Rio Tinto, Mongolia wrangle on Oyu Tolgoi costs but keep mine on track
MELBOURNE, March 1 (Reuters) - Rio Tinto said on Friday it had failed to resolve cost disputes with Mongolia over the $6.2 billion Oyu Tolgoi copper and gold mine in talks this week but the two sides agreed on a temporary budget to keep the mine on track to start producing in June.
Rio Tinto's subsidiary Turquoise Hill Resources , which owns 66 percent of the project, said the two sides will continue talks through March. The Mongolian government owns the remaining stake in the project.
Oyu Tolgoi is crucial to both sides. At full tilt, it will account for nearly a third of Mongolia's economy, while Rio Tinto is dependent on the mine to drive growth outside of its massive iron ore business.
The battle has flared up ahead of a presidential election slated for June and just as Turquoise Hill tries to line up $4 billion in project finance for the next stage of the Oyu Tolgoi development to build an underground mine.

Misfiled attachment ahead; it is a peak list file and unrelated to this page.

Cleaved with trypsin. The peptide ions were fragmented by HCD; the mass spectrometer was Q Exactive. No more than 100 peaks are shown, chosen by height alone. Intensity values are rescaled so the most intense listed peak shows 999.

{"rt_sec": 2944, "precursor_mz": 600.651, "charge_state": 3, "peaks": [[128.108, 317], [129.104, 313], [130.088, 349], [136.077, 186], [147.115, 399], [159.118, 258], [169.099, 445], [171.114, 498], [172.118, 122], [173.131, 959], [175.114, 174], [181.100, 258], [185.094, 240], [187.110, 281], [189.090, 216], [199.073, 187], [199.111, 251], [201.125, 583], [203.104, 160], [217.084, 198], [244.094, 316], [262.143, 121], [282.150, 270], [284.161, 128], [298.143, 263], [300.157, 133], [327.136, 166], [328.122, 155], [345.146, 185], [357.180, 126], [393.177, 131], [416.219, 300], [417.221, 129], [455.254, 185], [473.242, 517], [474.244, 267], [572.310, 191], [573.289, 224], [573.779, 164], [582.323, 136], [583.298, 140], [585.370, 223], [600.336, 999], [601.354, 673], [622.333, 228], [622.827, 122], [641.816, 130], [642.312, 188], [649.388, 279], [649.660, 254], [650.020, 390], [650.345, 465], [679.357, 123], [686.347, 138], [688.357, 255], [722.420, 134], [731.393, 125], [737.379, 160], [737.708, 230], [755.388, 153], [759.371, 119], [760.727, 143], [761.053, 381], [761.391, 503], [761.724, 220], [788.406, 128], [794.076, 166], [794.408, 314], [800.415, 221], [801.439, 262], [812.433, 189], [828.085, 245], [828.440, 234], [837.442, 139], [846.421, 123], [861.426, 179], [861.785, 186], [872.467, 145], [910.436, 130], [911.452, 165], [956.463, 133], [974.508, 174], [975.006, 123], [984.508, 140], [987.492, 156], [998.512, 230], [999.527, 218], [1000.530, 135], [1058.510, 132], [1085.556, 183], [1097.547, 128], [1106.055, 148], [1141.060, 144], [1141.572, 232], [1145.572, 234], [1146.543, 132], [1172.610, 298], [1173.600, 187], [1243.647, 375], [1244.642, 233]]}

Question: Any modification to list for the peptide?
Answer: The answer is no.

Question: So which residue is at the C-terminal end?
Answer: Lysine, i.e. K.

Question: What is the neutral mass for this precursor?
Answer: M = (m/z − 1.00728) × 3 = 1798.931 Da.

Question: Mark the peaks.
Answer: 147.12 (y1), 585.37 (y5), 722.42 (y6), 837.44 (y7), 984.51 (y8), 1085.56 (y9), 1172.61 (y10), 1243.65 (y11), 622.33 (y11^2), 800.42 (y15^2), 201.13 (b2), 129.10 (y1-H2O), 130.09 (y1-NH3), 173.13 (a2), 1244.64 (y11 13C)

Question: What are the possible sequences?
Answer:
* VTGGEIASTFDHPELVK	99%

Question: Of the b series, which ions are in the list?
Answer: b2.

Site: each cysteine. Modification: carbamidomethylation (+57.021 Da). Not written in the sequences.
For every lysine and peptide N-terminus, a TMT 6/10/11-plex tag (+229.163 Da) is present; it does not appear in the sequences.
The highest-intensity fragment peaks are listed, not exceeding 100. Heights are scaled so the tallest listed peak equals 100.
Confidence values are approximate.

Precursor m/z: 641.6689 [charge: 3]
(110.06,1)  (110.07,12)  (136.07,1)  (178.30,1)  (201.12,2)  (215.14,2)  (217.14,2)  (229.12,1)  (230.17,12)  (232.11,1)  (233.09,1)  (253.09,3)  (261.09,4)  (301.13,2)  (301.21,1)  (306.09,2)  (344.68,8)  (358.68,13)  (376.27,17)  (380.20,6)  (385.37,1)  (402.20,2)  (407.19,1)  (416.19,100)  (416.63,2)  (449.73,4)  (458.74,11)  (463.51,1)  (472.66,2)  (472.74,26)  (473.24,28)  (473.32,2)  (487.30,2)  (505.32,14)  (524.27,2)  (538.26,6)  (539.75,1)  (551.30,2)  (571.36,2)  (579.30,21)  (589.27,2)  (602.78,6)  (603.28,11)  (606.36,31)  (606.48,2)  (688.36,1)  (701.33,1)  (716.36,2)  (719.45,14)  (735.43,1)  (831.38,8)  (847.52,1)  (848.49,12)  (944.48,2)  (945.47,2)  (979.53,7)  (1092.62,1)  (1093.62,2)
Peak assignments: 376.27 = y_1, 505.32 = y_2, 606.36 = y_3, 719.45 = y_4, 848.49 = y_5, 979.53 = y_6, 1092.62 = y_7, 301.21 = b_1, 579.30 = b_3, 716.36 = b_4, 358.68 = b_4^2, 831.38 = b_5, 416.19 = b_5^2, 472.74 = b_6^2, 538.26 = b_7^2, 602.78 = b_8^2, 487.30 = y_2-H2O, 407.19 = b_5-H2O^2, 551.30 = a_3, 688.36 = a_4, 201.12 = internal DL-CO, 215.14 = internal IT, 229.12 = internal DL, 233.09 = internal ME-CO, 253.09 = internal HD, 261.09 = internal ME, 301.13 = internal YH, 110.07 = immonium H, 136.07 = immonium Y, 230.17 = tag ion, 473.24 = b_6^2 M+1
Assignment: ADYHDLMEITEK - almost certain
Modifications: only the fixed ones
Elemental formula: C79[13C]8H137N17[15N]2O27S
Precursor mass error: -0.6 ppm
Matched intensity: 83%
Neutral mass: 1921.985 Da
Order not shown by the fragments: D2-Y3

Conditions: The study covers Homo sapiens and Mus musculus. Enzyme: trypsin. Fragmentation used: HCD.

Political risk is a key factor for lenders considering making project finance commitments due on March 8, Reuters Basis Point reported on Thursday.
Progress had been made on disputes surrounding Oyu Tolgoi development and costs, the operating budget, project financing, and management fees, Turquoise Hill said in a statement, reiterating that production would not go ahead until they were resolved.
Mongolia's representatives on the Oyu Tolgoi board refused to approve the mine's budget for this year in January, pressing Rio Tinto to explain why capital spending on the project had blown out by more than $2 billion.
Rio Tinto has said that figure is incorrect and the project remains on budget of $6.2 billion.
Mongolia is wary that it is not benefiting from an investment agreement struck with Turquoise Hill in 2009, a view that has twice led parliament members to attempt to raise the country's stake in the project to 51 percent.
It is concerned it will not receive royalties for many years as operating and project costs have increased. Royalties are not due to be paid until Turquoise Hill recoups its investment.
"Some of the issues are complex, so it's natural that resolution is taking some time," Oyu Tolgoi President Cameron McRae said in a separate statement released in Ulan Bator.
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